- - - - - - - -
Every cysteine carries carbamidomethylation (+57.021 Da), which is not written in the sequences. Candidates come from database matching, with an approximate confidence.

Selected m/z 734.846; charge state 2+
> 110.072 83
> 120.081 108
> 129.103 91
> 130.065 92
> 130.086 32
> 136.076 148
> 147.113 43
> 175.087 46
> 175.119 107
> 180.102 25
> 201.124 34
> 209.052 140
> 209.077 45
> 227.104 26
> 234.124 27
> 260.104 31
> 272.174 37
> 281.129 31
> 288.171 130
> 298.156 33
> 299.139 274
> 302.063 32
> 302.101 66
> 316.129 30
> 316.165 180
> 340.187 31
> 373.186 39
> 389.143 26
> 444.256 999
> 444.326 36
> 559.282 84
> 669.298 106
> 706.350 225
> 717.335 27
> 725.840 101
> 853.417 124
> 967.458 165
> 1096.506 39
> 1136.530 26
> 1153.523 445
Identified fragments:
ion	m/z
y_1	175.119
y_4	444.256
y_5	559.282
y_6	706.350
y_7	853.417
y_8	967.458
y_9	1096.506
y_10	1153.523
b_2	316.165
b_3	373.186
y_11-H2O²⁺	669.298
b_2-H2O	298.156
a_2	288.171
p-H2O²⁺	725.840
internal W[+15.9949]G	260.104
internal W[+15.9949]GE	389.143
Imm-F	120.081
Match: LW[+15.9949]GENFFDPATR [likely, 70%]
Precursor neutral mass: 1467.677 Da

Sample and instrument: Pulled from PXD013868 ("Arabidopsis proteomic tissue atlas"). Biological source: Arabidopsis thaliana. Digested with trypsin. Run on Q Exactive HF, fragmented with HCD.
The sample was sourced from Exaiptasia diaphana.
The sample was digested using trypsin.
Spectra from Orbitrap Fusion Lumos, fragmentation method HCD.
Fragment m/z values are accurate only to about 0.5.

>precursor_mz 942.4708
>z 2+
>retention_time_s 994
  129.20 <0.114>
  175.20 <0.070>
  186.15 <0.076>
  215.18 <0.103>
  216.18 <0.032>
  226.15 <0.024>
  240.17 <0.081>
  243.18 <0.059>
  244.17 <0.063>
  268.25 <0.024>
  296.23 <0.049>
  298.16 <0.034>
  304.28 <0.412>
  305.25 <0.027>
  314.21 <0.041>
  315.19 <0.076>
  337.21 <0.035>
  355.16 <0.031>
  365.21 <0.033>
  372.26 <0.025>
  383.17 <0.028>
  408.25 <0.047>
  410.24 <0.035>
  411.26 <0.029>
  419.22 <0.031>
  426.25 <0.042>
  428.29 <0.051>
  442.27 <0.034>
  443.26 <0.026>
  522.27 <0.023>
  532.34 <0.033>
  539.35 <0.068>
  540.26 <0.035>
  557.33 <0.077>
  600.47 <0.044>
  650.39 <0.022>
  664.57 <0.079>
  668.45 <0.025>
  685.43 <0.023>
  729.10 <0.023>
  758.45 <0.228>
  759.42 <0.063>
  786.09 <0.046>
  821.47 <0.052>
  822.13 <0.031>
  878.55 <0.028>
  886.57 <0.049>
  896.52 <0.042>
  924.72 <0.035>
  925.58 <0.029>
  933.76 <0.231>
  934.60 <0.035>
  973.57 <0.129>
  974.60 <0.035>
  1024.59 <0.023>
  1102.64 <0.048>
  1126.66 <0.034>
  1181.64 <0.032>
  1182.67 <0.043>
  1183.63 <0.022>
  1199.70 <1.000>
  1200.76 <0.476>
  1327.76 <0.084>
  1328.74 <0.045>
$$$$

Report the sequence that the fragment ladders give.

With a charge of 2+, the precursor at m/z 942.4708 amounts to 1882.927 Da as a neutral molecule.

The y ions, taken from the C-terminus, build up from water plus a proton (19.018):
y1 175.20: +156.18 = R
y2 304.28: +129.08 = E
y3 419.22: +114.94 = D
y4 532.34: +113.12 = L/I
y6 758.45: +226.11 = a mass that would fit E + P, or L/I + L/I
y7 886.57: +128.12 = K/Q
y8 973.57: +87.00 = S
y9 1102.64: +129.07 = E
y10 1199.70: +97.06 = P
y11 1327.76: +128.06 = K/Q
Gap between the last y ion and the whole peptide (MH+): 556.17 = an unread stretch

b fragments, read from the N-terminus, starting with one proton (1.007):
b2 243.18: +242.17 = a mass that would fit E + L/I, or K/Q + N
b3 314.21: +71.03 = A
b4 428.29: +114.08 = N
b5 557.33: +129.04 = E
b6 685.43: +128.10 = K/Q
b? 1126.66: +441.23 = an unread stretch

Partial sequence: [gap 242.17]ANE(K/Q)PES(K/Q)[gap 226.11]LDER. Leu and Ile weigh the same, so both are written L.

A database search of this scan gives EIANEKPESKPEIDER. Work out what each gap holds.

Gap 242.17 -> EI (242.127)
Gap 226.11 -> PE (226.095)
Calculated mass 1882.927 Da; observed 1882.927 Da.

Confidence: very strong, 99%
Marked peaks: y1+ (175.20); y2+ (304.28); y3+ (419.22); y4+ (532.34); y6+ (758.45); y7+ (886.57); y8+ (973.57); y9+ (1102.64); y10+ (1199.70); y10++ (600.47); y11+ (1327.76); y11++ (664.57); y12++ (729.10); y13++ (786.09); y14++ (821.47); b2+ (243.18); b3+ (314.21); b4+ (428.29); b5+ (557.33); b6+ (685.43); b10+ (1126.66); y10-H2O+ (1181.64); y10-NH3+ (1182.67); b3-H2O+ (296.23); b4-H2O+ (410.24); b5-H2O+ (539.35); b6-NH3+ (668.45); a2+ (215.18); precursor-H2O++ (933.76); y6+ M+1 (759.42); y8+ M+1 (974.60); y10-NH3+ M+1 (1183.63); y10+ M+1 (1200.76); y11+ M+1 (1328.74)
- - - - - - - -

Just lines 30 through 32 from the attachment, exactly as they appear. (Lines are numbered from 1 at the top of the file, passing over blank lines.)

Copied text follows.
> 389.143 26
> 444.256 999
> 444.326 36